Comic Book: The Metabarons
Cover of the massive OmnibusThe Metabarons
, also known as The Saga of the Metabarons
is a tragic Space Opera
comic book series written by Alejandro Jodorowsky
and illustrated by Juan Giménez
. It expands on a supporting character who appeared in The Incal
to flesh out the backstory of his entire family. Like the rest of the Jodoverse
, The Metabarons
draws heavily on ideas Jodorowsky developed for his failed Dune
The series follows the five Metabarons of the Castaka family — perfect warriors sworn to victory at all costs. Each Metabaron (after the first) is maimed, usually by their father, has the maimed part replaced or technologically altered, and eventually kills their father in single combat.
The Saga of the Metabarons provides examples of the following tropes:
- Anti-Hero: All the Metabarons. Steelhead in particular tends more towards Villain Protagonist in his darker moments.
- Badass Creed: The Castakas practice Bushitaka, a warrior code that only allows victory or death in any conflict.
- Badass Family: The Castakas generally.
- Bald of Awesome: The last Metabaron, No-Name.
- Byronic Hero: All the Metabarons are these.
- Captain Ersatz: Concepts that Jodorowsky recycled from his aborted Dune adaptation include the following:
- The Shabda-Oud hooker-nuns are based on the Bene Gesserit (and the Honored Matres from the later books), while their name borrows from "Shai-Hulud", the Fremen name for the Sandworms.
- The Techno-Pontificate is the Spacing Guild.
- Mentreks are Mentats.
- The Maganats are the Landsraad.
- The Ekonomat is CHOAM.
- The Endoguard are the Sardaukar.
- Epiphyte is a highly sought-after type of Unobtainium like the spice melange.
- The Metabarons' rite of passage, where their fathers maim parts of their bodies while they must show no pain under penalty of death, is reminiscent of the Bene Gesserit test of humanity.
- Conjoined Twins: Janus-Jana, the Sacred Androgyne and Emperoress of the Galaxy.
- Cyborg: All of the Metabarons are cybernetically enhanced after being ritually maimed. Many other characters appear to have other cybernetic enhancements, but the Metabarons seem to have the most powerful augmentations.
- Framing Device: The saga of the Metabarons is told by a robot named Tonto to another named Lothar. The parts of the book featuring the two interacting is where most of the humor comes from.
- Future Slang: The prefixes paleo- and bio- are frequently attached to words without any real rhyme or reason, resulting in absurd terms like "Paleo-Christ!", "bio-crap," "paleo-wedding," and even "bio-infant". Tonto and Lothar attach robo- to the beginning of many words when they're referring to each other.
- Generational Saga
- Grand Theft Me: Honorata transfers her consciousness into the body of Oda, her son Aghnar's wife. Aghnar isn't aware of this until after Oda-Honorata already bears him a son. Things get worse from there.
- Incurable Cough of Death: Othon von Salza takes terminal damage to his lungs when he destroys the Shabda-Oud cetacyborg. He coughs up blood for the rest of the issue until he dies.
- Last of His Kind: The Metabaron who appears in The Incal is this, voluntarily.
- Mood Whiplash: The robots in the framing device often make unintentionally humorous comments on the tragic or dramatic events in the actual story of the Metabarons. They also use ludicrous robo-slang, giving us gems like "bio-crap", "robo-idiot", and "meca-gulp".
- No Name Given: The last Metabaron actually doesn't have a name at all.
- Proud Warrior Race: The Metabarons.
- Sci-Fi Writers Have No Sense of Scale: Pops up frequently throughout the series, including things like a "hospital-planet" and of course the standard Planet Ville and Single Biome Planets. Sometimes played for self-aware humor, especially during the robot storytelling Framing Device.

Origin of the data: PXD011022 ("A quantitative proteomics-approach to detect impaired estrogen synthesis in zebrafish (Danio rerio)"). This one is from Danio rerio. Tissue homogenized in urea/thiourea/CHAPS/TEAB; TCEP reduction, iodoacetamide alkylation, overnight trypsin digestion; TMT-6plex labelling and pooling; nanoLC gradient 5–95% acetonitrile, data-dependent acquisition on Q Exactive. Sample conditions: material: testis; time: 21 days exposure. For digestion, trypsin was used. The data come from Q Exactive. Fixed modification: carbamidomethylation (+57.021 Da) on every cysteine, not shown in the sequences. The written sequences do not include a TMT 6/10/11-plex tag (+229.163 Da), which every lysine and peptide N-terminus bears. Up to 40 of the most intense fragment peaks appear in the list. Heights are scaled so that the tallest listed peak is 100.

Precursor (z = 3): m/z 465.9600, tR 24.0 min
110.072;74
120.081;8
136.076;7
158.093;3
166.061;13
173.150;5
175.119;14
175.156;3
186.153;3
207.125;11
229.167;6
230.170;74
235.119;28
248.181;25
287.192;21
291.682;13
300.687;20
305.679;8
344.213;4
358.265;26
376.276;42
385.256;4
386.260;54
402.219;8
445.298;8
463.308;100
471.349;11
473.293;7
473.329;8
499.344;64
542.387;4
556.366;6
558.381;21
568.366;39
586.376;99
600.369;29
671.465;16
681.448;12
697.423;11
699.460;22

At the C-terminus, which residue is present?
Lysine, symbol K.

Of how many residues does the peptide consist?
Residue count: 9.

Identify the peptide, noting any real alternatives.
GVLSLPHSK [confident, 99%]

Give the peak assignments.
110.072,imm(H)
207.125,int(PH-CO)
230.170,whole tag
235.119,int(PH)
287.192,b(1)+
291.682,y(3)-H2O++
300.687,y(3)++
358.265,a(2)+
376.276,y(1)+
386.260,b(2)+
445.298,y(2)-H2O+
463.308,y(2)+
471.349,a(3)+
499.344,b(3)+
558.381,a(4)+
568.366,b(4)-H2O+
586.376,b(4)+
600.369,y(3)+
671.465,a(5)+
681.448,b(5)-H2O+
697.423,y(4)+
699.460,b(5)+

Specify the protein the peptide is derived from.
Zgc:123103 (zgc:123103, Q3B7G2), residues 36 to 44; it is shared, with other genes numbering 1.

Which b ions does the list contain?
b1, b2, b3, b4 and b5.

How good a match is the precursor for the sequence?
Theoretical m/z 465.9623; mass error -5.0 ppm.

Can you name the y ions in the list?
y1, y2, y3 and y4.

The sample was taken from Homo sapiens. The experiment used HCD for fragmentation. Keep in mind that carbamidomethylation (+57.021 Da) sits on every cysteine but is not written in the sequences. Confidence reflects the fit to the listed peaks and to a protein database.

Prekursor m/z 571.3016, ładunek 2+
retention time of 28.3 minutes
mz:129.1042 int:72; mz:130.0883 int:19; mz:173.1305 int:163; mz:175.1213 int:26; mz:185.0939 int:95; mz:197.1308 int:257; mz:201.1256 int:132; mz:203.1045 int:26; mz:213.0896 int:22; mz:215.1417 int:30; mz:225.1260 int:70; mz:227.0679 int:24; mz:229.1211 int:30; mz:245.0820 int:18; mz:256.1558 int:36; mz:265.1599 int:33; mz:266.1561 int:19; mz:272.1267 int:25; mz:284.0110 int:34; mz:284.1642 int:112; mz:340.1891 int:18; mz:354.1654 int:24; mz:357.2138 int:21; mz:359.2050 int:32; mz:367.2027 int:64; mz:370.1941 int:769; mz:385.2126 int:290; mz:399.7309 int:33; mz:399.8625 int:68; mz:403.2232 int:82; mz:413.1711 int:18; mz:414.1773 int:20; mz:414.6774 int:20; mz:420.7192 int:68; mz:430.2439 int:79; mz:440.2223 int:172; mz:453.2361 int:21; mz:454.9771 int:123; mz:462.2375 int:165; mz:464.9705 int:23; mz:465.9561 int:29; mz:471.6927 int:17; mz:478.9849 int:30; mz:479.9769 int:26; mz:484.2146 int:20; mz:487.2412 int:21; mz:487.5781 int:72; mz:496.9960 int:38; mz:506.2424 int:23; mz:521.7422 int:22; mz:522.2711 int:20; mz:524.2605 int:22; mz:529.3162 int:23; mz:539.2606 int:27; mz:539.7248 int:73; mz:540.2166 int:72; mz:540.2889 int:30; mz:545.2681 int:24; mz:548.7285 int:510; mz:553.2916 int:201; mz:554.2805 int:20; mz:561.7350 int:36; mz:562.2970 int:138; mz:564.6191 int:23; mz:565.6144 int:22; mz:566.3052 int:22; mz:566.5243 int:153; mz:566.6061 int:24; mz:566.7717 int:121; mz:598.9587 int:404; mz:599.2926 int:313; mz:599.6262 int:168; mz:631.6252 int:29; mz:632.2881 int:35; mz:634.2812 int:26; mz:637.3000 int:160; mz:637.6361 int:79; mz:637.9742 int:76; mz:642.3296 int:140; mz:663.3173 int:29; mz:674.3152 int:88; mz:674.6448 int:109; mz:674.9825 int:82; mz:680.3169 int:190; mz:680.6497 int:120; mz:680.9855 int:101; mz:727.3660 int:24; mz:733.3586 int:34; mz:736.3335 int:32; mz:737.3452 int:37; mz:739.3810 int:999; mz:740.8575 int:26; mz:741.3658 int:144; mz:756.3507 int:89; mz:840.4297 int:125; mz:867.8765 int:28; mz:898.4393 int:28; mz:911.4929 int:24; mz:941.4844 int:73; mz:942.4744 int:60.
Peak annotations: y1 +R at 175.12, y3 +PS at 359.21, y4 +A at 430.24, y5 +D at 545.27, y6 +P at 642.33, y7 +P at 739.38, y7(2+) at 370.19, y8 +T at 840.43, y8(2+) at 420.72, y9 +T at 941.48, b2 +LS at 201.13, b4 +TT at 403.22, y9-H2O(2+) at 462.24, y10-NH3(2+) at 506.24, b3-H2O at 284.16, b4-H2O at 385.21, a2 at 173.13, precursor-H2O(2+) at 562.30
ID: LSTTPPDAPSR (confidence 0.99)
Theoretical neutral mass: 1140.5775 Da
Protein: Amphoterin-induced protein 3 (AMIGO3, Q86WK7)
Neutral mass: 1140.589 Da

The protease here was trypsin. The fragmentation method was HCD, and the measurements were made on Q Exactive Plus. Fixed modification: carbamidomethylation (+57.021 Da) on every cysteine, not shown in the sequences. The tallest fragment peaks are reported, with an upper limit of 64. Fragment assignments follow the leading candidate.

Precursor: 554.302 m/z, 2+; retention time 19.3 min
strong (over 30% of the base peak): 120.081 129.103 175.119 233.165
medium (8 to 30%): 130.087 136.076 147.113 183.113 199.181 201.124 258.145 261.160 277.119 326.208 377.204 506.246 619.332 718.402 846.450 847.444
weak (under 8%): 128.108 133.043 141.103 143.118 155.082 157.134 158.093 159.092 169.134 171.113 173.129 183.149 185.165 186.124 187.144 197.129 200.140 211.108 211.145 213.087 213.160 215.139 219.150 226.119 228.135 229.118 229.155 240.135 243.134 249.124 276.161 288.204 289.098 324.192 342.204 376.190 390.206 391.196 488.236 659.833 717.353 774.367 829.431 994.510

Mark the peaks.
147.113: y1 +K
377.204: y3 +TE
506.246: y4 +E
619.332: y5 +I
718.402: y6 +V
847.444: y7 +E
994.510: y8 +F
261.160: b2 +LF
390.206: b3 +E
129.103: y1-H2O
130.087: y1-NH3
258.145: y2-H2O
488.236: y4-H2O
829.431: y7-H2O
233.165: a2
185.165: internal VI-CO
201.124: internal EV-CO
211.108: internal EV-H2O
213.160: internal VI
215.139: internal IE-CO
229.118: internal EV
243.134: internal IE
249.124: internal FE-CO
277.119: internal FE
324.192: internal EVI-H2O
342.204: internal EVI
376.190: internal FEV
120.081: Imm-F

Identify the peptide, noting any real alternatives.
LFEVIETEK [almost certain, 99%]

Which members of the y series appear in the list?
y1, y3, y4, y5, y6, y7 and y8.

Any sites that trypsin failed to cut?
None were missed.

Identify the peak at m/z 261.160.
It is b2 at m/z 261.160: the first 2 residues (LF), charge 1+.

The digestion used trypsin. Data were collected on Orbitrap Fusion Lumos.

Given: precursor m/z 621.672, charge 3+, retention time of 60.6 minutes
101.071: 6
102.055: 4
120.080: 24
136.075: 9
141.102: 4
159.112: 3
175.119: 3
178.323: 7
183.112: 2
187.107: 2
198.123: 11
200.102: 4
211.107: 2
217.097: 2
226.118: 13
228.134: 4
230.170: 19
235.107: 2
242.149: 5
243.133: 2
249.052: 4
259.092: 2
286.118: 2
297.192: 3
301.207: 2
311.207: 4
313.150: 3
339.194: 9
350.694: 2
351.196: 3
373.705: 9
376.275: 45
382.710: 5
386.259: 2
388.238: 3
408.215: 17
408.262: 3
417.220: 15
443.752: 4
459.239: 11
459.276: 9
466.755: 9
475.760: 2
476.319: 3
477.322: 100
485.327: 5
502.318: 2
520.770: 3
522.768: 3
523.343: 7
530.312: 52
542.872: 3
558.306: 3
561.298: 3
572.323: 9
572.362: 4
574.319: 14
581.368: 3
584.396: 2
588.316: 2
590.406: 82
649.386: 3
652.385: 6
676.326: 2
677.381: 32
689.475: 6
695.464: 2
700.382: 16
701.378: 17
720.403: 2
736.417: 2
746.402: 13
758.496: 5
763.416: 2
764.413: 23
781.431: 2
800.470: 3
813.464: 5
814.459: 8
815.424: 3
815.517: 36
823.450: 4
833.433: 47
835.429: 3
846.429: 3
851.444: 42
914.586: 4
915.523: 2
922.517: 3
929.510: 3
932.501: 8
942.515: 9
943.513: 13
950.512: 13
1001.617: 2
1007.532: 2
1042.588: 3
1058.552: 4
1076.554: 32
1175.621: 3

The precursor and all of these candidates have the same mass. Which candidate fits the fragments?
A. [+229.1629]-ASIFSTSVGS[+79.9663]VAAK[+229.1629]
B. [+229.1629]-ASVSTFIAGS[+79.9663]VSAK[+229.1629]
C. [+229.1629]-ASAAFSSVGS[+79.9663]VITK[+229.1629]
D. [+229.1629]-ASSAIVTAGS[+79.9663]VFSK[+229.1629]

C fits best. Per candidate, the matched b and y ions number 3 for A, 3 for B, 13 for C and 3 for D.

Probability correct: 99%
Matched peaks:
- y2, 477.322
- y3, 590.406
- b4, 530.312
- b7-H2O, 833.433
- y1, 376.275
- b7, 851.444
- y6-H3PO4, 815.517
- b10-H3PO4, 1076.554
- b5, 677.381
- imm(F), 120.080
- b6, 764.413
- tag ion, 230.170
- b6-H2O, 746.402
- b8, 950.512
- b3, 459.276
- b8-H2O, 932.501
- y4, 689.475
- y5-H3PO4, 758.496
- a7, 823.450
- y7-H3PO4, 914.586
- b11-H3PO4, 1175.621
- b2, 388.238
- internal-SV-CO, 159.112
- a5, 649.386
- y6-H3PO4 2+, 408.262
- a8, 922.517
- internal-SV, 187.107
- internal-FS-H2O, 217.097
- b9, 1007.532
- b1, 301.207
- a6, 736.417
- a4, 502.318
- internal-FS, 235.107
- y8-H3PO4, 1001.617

- Sharing a Body: Steelhead shares his body with Krleza the poet. Implanting Krleza's head creates a composite personality that they name Melmoth. Melmoth refers to himself as "I/we," and combines Steelhead's warrior ethos and skills with Krleza's poetic genius and ability to love. Of course, since Steelhead is a Metabaron, this does not end well at all.
- Showy Invincible Hero: Starting with Aghnar, the Metabarons become godlike in their powers. They are able to win against impossible odds, like when Aghora slaughters an entire universe in a mirror dimension. The dramatic tension of the series comes largely from the horrible tragedy that continuously befalls the Metabaron clan.
- Single Line of Descent: Very much the case with the Castakas. A couple of Metabarons actually end up having more than one child, but no collateral family lines are ever formed. Othon's first son, Bari, is accidentally killed by him when still a teenager, and Steelhead's son (Aghora's twin) dies at birth.
- Space Whale: The Shabda-Oud cetacyborgs. They're no peaceful beasts, though, but Weapons Of Mass Destruction able to raze a planet singlehandedly.
- Tomato in the Mirror: Lothar really is Steelhead.
- Truly Single Parent: Aghora, to the last Metabaron.
- Sister-Sister Incest: Sisters Nan Nan and Ohouya have an incestuous relationship after Othon von Salza loses his genitals in combat. Othon "allowed them the right to satisfy each other's desires as long as they never spoke another word..."
- Unobtanium: Epiphyte, an anti-gravity oil and the original source of the Castaka family wealth.
- World of Buxom: The planet of Ulkmar-Eight-Moon is a literal example. The females of the local proto-anthropoid species all have huge breasts.
- You Kill It, You Bought It:
- Each Metabaron must kill his father in ritual combat to succeed him as the next Metabaron.
- Also, Aghnar kills the patriarch of the space monkeys to become their leader and raise an army against the Shabda-Oud.
- You Can't Fight Fate: The long-suffering robot Tonto, servant of the Metabarons, specifically says that the Metabarons are fated to never be happy.